H/D
 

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I re-chamber at least once daily (more if I'm doing something like going to a school to get my kids or a post office, when I leave my empty pistol safely behind). I rotate the first two rounds over the course of a week, and rotate between three magazines weekly. About every three months I empty all of my expensive carry ammo at the range, and then rotate to three different magazines. I perform a chamber check each and every time I reload, and forcefully seat the slide / round.

I have been following this routine religiously over the past 16 months that I've been carrying. I have used two types of ammo (first Federal Hydra-Shok JHP, and Hornady Critical Defense for about the past year). I have not had a single issue - not one. So, while there may be extreme cases of something like this happening (they mentioned it once in training, but noted it was someone who used the same round over a year or two) it is likely the exception and not the norm.
 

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I have seen very little setback on my cartridges over the years. However I did have several, 4 to be exact that did not go off and 2 that hang fired about a second after the hammer struck the firing pin. I sent them to the manufacture and they confirmed what I had thought, there primer charge had dislodged from the cup and wasn't able to be set off. This was a result of several years of chambering at random, it happened because I would empty the mags of my defense rounds to shoot IDPA matches, then reload them, I also let the slide close by releasing it, I now follow it down to a closed position.
 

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Seems like the re-loaders would be a bit more worried about setback than those of us who use factory loads. But it still doesn't hurt to rotate them as you swap out the mags between defensive rounds and range ammo.
 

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IMO its worth the $5 to $10 a year to insure my gun doesnt go kaboom in my hand. The cost associated with only chambering a round once is not worth is. Thats assumming you can find the ammo to replace it with.
I don't get it... kaboom as in a little more kick or kaboom as in it blew up your pistol? All that will happen is more pressure will be created, +p or maybe even +p+ but a quality firearm will be ok.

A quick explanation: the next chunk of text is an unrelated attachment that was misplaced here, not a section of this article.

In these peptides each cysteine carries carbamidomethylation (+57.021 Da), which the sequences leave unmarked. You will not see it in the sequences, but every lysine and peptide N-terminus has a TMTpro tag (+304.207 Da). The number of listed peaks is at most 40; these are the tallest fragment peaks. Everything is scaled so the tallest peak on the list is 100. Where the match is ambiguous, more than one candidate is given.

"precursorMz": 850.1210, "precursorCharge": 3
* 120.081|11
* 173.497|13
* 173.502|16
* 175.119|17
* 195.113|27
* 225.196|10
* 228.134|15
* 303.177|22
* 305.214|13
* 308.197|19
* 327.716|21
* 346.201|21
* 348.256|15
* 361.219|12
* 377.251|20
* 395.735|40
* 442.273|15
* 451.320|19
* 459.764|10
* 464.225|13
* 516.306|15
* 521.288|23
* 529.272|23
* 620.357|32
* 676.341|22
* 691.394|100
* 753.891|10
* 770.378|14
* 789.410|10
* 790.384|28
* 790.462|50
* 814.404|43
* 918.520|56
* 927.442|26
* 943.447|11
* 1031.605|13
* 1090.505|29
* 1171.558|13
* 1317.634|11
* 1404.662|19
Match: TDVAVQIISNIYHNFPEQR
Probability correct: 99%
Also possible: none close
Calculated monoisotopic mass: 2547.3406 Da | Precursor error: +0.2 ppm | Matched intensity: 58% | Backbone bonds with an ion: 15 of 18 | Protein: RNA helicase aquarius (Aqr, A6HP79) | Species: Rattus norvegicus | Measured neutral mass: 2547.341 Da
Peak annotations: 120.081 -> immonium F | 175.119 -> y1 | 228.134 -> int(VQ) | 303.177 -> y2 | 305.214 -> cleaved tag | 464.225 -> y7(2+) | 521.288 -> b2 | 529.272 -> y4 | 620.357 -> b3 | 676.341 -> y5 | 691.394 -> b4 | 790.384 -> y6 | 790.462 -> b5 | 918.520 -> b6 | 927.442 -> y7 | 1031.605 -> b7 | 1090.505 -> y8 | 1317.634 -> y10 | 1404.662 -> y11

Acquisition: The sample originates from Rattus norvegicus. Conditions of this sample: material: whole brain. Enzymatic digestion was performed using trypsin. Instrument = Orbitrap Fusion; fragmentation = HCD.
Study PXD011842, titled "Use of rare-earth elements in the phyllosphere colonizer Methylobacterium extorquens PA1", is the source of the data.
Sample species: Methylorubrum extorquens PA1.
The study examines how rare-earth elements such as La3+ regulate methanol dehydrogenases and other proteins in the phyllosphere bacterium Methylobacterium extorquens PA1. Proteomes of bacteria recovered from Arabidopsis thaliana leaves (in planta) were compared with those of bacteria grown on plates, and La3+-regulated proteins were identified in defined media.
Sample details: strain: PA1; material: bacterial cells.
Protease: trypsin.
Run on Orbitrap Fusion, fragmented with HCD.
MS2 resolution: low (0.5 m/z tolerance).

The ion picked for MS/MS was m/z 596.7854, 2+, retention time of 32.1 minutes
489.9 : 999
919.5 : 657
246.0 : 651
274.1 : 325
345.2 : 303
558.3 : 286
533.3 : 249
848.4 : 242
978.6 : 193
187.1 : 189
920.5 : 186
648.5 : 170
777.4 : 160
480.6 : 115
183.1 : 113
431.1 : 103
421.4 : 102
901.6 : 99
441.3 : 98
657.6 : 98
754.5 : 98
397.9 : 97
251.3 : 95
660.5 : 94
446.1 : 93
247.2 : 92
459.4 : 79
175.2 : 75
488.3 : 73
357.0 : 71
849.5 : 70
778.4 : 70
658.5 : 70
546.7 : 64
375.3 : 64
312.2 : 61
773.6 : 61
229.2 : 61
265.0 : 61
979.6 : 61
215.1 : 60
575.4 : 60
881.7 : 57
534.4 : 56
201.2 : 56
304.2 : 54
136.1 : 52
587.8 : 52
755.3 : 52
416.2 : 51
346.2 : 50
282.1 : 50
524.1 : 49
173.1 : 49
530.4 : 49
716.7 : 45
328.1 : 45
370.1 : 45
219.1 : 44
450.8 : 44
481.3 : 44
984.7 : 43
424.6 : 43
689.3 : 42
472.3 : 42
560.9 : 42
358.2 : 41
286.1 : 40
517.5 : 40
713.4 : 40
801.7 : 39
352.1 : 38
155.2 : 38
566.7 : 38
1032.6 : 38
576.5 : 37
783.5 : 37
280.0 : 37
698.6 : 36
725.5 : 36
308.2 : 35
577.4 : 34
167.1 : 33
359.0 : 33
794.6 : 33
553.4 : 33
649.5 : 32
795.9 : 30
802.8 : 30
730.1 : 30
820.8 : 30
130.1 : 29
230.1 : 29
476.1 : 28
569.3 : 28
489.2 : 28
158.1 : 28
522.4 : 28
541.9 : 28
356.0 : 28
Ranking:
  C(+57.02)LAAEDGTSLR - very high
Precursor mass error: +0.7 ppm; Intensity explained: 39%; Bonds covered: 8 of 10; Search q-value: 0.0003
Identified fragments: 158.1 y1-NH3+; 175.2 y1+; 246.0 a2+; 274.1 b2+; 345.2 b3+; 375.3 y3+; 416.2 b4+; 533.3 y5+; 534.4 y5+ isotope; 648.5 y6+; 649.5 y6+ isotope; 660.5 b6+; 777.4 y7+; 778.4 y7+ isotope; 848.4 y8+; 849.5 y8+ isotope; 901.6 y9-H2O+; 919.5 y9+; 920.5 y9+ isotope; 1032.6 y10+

I have never heard of a round with a little setback blowing up a modern firearm!
 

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I don't get it... kaboom as in a little more kick or kaboom as in it blew up your pistol? All that will happen is more pressure will be created, +p or maybe even +p+ but a quality firearm will be ok.

I have never heard of a round with a little setback blowing up a modern firearm!
Do a search, on RARE occasions with EXTREEM set back your gun can blow up in your hand. You would have to re chamber the round more than a couple of times. Still, it is something to be aware of and avoid.
 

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Seems like the re-loaders would be a bit more worried about setback than those of us who use factory loads. But it still doesn't hurt to rotate them as you swap out the mags between defensive rounds and range ammo.
Not so. I did a test rechambering my reloads and some very well-known SD loads and one of the commercial loads setback worse than the reload. The simple solution is to quit playing with a loaded gun; leave it chambered.
 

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Discussion Starter · #20 ·
At that rate of use I wouldn't be concerned unless it was with a very high pressure cartridge like .357 Sig or a +P+ loading in 9mm. Although .40 is known to also be prone to setback, I don't worry about un and re chambering a round provided within reason. It is a high pressure round, but I don't shoot reloads or hand loads and I have a Glock and an M&P and I know both are tested with proof loads that are MUCH higher than anything likely to be caused by setback.
Standard pressure 9mm not an issue, or at least as much of an issue?